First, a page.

As with all things that claim to be pagan, separating fact from myth can be problematic, largely because the pagans didn’t write anything down. Our understanding of ancient practices was born largely from conjecture. These myths were treated to a degree of re-invention during the Age of Enlightenment and were romanticised by the Victorians. However, in the case of Mabon, it’s noted (even by even staunch pagans/neo-pagans) that the word wasn’t applied to the autumnal equinox until the 1970s. And besides, Mabon is the God of Welsh mythology.
What the Welsh God of mythology has to do with the autumnal equinox isn’t clear, especially when we consider that the holiday in question wasn’t even recognised as a pagan-Celtic celebration by the Welsh. However, it is now, though a purely pagan/neo-pagan holiday, and one of the eight Wiccan sabbats celebrated during the year. Mabon occurs between the 21st and 24th of September, the exact opposite of the Vernal Equinox, to mark the beginning of spring, though in Wiccan parlance it’s better known as Ostara. The pagan, eight-spoked, wheel of the year denotes winter (Yule), spring (Ostara), summer (Litha) and autumn (Mabon), with each season split by what is commonly referred to as ‘cross-quarter days. For example, Mabon is equidistant between the start of ‘Lughnasadh’ on the 1st of August and Samhain on the 1st of November.
While ‘Mabon’ and ‘Autumn Equinox’ have been conflated to create an event without any solid provenance, both elements are authentic in their own right. Mabon derives from the Mabinogion (pronounced Mabin-OGion), a collection of 14th-century stories written in Middle Welsh. The Mabinogion was compiled from texts found in two late-medieval manuscripts. The Red Book of Hergest and The White Book of Rhydderch, that date from the eleventh and the fourteenth centuries. These texts were edited and translated by antiquarians, William Pughe and Lady Charlotte Guest in the early 19th century. However, if the contents may be subject to the fashionable whims of the day, the gist of the narrative prose that defines the publication is genuine.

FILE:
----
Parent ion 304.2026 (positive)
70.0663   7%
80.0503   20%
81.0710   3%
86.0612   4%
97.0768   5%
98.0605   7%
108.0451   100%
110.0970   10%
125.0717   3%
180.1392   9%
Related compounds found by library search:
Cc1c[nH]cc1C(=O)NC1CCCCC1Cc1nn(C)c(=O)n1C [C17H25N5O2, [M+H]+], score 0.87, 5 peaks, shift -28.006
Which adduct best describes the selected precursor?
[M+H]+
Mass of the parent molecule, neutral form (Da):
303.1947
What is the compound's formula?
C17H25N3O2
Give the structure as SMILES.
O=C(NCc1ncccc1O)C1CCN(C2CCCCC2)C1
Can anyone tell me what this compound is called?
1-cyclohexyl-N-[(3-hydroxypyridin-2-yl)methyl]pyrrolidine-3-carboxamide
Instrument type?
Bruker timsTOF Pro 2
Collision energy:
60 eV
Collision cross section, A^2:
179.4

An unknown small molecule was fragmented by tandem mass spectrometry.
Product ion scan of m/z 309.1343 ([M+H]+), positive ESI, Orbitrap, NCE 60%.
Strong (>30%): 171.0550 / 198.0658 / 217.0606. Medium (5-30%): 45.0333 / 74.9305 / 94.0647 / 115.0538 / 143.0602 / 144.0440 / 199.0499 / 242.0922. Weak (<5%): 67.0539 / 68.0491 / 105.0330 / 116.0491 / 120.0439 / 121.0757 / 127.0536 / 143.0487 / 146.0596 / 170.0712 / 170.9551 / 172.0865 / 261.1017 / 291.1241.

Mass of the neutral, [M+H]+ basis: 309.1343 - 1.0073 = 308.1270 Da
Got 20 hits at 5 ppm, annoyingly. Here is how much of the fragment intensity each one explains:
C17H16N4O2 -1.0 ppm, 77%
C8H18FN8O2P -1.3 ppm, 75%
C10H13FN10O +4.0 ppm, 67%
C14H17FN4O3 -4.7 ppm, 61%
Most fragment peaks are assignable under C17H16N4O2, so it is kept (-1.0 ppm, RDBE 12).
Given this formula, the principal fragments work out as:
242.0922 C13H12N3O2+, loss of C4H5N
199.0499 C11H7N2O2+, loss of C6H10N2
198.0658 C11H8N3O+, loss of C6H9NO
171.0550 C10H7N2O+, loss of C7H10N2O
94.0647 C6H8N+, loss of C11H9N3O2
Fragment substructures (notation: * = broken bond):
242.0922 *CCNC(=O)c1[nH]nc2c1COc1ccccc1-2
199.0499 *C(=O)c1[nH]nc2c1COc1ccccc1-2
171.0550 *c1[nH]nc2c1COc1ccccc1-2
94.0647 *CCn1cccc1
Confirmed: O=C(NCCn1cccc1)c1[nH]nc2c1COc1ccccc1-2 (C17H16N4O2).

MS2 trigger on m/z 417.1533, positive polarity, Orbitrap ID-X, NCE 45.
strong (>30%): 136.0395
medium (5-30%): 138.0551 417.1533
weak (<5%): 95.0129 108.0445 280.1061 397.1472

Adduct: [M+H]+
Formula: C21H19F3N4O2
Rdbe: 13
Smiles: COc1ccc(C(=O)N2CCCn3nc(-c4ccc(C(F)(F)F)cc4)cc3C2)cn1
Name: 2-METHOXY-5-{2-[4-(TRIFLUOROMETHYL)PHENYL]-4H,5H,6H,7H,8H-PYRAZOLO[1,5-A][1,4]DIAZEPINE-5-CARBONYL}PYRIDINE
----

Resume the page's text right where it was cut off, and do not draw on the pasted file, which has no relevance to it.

Similarly, harvest festivals have always been celebrated in some form or another throughout history. It was customary to use the early/mid-September harvest (full) moon to gather as many of the few remaining crops before the autumnal rains made the task increasingly more arduous. And after the grain, fruit and crops have been safely stored away, why not celebrate the fact that you have a chance of making it through winter with, at the very least, the odd bonfire and a merry tune?
Over the years these celebrations have been variously ritualised, for example, one of the (many) traditions associated with pagan-Celtic harvest festivals involves dressing the last remaining corn sheaf in fine clothes before releasing the spirit of the corn by setting the effigy alight. But it would seem that Mabon celebrations are more subtle, symbolised by the horn of plenty (the cornucopia) and the humble apple.
The Cornucopia acts as a metaphor for a healthy harvest, while its shape imbues the fundamental characteristics of male and female. The Apple symbolises the fruit of the harvest for one fairly obvious reason (it’s in season) but above and beyond that it’s believed to represent healing, renewal, regeneration, and even immortality, with one little trick up its sleeve.
Cut an apple width way and it reveals a little pentagram. The pentagram represents the elements of Earth, Air, Fire, Water and Spirit on each of its five points. It makes a perfect motif on the Mabon altar, alongside other seasonal fruits, to celebrate the gifts from the earth and give hope to the dark months ahead.
But! Before you cut the apple in half, how about a round of apple magic, one of the ‘traditional’ games played during Mabon.
The idea is to see how long you can keep a single length of the skin when peeling an apple before it drops to the floor. The shape will resemble a letter (of sorts) and that shall be the first initial of your true love's name.